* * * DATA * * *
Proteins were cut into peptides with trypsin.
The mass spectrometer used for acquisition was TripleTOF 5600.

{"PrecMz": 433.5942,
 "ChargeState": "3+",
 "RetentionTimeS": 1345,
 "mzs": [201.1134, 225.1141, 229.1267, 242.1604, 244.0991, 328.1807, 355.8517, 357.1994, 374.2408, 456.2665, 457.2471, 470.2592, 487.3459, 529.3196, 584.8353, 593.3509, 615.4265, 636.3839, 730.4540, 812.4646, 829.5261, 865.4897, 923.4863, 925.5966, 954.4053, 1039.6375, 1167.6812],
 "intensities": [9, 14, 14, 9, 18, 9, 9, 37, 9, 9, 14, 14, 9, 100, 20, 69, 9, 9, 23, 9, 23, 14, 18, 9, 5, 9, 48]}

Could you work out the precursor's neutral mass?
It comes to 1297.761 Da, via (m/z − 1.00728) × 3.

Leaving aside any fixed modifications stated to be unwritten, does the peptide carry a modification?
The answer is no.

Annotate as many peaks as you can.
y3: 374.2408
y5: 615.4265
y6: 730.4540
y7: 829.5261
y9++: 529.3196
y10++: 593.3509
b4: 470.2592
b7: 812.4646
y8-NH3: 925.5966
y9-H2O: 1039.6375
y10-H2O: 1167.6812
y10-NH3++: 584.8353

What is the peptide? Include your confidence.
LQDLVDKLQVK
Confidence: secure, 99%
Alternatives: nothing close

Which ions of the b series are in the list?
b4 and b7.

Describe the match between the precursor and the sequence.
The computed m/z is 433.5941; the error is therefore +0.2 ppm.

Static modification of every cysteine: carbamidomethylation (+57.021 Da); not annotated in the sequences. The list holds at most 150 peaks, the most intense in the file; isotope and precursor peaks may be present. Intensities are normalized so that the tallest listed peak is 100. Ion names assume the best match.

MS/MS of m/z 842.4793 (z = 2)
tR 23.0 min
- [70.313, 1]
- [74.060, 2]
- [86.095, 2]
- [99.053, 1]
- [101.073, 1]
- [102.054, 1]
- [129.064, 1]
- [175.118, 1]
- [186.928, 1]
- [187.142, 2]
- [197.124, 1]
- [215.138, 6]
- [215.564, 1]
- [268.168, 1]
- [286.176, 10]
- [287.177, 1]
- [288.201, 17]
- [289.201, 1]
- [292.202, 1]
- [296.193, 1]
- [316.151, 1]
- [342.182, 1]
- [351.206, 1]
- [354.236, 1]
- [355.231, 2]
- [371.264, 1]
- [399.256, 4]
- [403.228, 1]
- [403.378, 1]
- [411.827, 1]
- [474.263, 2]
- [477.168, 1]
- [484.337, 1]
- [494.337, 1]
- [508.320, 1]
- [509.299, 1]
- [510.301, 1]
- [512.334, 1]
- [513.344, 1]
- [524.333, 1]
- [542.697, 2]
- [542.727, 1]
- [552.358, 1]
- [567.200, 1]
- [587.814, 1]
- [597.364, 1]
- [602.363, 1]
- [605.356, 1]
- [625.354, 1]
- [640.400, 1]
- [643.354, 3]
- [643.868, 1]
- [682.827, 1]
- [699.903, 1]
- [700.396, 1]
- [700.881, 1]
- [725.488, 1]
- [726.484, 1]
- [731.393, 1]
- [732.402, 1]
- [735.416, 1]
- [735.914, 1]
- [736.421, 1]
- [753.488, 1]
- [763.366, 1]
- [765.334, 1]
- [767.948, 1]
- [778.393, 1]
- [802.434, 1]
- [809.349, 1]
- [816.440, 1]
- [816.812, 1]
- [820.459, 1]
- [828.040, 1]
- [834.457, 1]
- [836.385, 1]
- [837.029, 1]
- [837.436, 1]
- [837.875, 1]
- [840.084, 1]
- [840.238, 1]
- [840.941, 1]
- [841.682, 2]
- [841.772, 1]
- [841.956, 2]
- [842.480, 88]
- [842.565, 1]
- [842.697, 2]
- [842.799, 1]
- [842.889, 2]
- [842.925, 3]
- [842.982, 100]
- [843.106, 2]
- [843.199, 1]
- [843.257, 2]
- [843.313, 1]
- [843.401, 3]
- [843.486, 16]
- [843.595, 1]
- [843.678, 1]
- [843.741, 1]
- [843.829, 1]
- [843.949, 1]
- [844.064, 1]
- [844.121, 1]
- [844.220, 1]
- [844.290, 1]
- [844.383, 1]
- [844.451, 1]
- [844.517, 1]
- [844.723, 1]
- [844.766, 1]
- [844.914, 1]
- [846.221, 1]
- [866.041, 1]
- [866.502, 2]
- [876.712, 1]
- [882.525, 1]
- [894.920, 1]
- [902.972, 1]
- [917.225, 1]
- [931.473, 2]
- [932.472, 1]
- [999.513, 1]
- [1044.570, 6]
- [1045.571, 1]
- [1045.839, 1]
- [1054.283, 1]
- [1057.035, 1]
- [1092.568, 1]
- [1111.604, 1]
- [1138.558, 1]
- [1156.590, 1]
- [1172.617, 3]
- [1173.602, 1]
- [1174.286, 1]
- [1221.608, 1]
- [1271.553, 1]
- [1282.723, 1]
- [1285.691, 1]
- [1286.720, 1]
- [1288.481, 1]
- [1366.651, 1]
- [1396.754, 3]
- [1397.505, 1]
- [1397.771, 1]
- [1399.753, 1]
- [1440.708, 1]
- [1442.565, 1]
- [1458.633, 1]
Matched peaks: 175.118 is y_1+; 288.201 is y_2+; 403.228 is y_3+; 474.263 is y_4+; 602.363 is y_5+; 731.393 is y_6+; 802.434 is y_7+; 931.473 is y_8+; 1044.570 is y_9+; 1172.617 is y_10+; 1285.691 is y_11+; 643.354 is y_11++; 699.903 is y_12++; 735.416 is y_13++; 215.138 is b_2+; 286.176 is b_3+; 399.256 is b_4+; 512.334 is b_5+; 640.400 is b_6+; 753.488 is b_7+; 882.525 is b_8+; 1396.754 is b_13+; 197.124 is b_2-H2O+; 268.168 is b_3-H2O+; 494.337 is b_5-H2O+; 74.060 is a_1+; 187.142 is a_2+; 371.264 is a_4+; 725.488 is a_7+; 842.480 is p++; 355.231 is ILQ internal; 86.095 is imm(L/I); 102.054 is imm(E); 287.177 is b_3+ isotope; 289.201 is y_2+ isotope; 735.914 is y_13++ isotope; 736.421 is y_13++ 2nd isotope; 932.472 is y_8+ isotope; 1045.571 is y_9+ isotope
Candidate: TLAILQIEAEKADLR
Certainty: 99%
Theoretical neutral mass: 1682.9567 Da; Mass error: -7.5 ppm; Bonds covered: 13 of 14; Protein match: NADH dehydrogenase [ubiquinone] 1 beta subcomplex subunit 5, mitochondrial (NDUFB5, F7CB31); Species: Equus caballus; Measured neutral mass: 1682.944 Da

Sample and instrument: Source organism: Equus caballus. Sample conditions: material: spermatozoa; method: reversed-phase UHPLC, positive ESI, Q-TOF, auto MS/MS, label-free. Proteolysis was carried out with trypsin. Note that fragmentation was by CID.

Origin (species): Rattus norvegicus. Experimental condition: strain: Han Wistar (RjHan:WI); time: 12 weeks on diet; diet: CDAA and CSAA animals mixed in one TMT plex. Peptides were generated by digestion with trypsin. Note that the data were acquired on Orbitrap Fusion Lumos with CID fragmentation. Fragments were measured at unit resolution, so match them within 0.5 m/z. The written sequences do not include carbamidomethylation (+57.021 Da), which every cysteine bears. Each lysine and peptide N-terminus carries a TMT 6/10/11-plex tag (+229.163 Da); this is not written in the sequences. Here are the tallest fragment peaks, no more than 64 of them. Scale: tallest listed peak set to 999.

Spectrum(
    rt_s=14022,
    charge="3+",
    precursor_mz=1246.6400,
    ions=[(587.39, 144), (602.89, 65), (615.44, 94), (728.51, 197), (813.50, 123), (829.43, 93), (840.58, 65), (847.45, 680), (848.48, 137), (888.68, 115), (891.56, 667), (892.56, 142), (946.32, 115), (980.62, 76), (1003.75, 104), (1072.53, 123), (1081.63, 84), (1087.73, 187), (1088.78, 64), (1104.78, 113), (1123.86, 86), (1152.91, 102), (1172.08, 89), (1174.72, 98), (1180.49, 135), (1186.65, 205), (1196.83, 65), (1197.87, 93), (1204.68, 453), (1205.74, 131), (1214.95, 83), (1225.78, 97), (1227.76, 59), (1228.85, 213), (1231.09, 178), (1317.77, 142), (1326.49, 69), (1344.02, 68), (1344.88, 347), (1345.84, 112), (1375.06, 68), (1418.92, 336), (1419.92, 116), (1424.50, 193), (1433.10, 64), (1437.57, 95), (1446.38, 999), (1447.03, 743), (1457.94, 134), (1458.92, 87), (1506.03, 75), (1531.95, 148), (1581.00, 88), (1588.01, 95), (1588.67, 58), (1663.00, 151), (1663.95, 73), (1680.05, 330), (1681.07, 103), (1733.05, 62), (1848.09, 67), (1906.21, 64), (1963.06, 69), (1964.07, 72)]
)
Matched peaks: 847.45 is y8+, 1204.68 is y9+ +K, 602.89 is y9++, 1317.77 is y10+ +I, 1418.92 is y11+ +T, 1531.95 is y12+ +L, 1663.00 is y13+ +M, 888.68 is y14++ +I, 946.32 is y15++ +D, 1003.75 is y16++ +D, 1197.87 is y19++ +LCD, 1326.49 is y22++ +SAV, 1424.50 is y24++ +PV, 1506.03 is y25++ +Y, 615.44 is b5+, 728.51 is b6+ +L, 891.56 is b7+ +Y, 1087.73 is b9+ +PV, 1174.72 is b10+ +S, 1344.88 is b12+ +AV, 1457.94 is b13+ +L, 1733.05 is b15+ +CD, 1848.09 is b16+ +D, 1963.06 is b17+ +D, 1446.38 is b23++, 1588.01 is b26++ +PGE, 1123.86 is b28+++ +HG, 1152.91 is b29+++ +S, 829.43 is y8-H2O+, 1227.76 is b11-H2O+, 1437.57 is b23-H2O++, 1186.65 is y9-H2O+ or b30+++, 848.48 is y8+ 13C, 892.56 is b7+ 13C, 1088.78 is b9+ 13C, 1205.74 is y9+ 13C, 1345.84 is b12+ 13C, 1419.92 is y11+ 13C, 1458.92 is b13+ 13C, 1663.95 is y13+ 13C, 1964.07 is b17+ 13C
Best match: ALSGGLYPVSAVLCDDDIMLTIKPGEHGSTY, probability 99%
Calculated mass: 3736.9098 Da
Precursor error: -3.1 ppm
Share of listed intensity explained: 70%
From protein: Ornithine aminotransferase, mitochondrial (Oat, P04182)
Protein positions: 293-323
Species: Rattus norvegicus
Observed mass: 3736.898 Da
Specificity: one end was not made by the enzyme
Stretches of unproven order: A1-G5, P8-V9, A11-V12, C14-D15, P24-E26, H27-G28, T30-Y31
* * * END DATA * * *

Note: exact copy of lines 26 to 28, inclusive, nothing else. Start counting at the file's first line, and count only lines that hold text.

LQDLVDKLQVK
Confidence: secure, 99%
Alternatives: nothing close